After tasting more than 1000 whiskies, the author of the Whisky Bible has named a Japanese whisky as the best in the world for the year. And oddly enough, the spiritual homes of the spirit—Scotland and Ireland—didn’t manage to crack the Top 5.
Jim Murray, compiler of the guide to global whiskies, now in its 12th installment, chose the Yamazaki Distillery’s Single Malt Sherry Cask 2013 as the 2015 Top Whisky of the Year, praising it for its “near indescribable genius,” a “nose of exquisite boldness,” and a finish of “light, teasing spice,” giving it a score of 97.5 out of a possible 100. Coming in second and third (Google cache; The Whisky Exchange’s site seems to be hit pretty hard) were bourbons from America—William Larue Weller 2013 and Sazerac Rye 18yo 2013. Another bourbon, Four Roses Single Barrel Limited Edition #3-4P, took Single Cask of the Year.
Noticeably absent among these global rankings are any Scottish or Irish tipples, which has angered more than a few inhabitants of the parts of the world that brought the “water of life” to life. Irish whiskey has a category of its own, but the two top European whiskies selected this year round were from England and Belgium—English Whisky Co. Chapter 14 Unpeated, and Belgian Owl Single Malt “64 Months.”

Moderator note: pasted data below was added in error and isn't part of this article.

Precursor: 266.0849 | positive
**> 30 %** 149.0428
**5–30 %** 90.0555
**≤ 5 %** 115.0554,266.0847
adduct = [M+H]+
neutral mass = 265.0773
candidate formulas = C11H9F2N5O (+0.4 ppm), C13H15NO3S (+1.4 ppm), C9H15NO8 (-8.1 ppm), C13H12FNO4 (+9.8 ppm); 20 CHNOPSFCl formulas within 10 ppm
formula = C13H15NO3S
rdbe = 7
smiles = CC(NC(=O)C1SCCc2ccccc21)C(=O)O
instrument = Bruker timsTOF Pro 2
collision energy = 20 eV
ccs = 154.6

Yamazaki’s product is aged for 12 to 15 years in Oloroso Sherry casks, and the timing for the award couldn’t seem to be better. This year, the Japanese whisky industry is getting more than a bit of attention within the country, thanks to Suntory’s purchase of Jim Beam at the beginning of the year and to NHK’s currently running morning drama, Massan, which offers a fictionalized version of how the first whisky was made in Japan. The Suntory Yamazaki distillery was built in 1923, and thanks to the knowledge of Masataka Taketsuru (the “Massan” of the TV series), who had studied whisky-making techniques in Scotland, the distillery started producing whisky in 1929. Taketsuru would later found his own distilling company, Nikka, in 1934.
If you’d like to see for yourself whether or not the taste of this beverage is truly “thick, dry, [and] as rounded as a snooker ball,” you may have your work cut out for yourself: only 18,000 bottles of this single malt have been made, and we have a feeling that they’re going to be selling briskly over the next couple of days.